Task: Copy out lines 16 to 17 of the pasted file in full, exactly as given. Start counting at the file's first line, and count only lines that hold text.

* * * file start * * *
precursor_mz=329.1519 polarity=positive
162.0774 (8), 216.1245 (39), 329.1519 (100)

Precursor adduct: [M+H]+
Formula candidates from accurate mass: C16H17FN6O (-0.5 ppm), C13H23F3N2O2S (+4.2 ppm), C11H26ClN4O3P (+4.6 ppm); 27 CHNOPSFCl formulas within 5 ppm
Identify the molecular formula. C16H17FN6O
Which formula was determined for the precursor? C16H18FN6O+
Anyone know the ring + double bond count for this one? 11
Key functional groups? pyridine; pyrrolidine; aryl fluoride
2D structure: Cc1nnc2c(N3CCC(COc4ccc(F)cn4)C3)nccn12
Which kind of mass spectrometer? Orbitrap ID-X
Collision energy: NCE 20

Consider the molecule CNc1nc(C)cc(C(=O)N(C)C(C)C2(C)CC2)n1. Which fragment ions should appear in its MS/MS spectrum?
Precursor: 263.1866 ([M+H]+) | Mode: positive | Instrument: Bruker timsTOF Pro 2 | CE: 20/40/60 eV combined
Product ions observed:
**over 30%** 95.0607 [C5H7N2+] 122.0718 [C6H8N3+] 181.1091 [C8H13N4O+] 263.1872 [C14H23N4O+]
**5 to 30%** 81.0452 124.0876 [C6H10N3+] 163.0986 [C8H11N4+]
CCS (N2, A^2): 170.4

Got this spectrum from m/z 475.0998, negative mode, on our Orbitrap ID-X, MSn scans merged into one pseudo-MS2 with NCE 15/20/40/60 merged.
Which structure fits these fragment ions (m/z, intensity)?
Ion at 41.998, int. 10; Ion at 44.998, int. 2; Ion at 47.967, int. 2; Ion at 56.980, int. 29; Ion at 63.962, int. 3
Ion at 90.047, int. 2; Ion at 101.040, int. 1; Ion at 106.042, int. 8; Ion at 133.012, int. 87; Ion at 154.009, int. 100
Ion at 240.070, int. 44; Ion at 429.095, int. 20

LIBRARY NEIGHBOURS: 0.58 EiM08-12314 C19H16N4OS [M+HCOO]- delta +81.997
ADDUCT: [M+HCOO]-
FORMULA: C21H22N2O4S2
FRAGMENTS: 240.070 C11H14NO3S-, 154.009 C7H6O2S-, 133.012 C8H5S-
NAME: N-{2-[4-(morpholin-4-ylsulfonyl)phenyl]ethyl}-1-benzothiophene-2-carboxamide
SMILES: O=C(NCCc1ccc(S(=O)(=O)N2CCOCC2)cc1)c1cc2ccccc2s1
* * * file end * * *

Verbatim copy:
**5 to 30%** 81.0452 124.0876 [C6H10N3+] 163.0986 [C8H11N4+]
CCS (N2, A^2): 170.4